Md. Police Reform Bills Too Much, Too Fast

Md. Police Reform Bills Too Much, Too Fast

The police reform package headed toward passage in Maryland is not all bad, but the new legislation will certainly make a law enforcement career unappealing to many.

With roots in some extreme examples of police misconduct across the country, Maryland lawmakers debated a series of bills this year aimed at heightened transparency and accountability for police. There appeared to be some hints of a bipartisan compromise in the Senate’s early version of the bills, but the amendments offered by the House of Delegates confirmed the state prefers to react with extreme changes rather than a slower, more reasoned approach.

The veto-proof legislation includes new rules on how officers facing misconduct charges are disciplined; creates a new standard for allowable force and imposes new sentencing requirements for officers convicted of excessive force; establishes tougher stands for “no knock” warrants; mandates body camera use by all officers by 2025; repeals the Maryland Law Enforcement Officers’ Bill of Rights; and provides public access to certain records for police officers previously sealed.

While we will always favor enhanced transparency and accountability, we feel Maryland lawmakers have gone too far with these sweeping changes. The bills will place unnecessary legal handcuffs on officers and limit their abilities to maintain peace and order when dangerous situations present themselves.
Furthermore, and perhaps most importantly, the police reform package will have a significant impact on recruiting efforts for law enforcement agencies. Police departments across the country have been struggling in recent years with manpower concerns, as veteran officers opt for early retirement or second careers and new, prospective cop interest has waned as a result of the changing feelings toward law enforcement.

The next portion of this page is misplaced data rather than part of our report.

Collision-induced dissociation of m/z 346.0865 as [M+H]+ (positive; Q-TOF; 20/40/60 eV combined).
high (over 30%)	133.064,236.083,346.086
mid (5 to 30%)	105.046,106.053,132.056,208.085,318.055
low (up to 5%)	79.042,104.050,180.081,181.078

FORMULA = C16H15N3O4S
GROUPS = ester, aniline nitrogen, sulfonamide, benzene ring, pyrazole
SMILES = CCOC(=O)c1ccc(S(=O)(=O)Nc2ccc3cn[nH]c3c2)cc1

There are beneficial measures included in the police reform legislation, including the requirement for body cameras and greater transparency when it comes to police misconduct investigations. However, for the most part, the package passed by the legislature is far too sweeping and unnecessary.

There have been numerous disgusting acts of violence by police officers during apprehensions and other even more heinous examples of bad cops framing the innocent. There are plenty of extreme examples to confirm the need for changes in police operations, but it’s important to remember these unfortunate situations are beyond the pale. The great majority of police officers are commendable, community-minded individuals who simply want to protect their communities and better their surroundings.

Maryland’s legislation will do more harm than good by severely impacting recruitment efforts for law enforcement agencies. This is not the intended consequence of the police reform package, but there is little doubt the job of a cop will be far less appealing after this legislation passes than before. It’s an unfortunate over-reaction to national affairs that will have far reaching ramifications on recruitment efforts for years to come.

About The Author: Steven Green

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The writer has been with The Dispatch in various capacities since 1995, including serving as editor and publisher since 2004. His previous titles were managing editor, staff writer, sports editor, sales account manager and copy editor. Growing up in Salisbury before moving to Berlin, Green graduated from Worcester Preparatory School in 1993 and graduated from Loyola University Baltimore in 1997 with degrees in Communications (journalism concentration) and Political Science.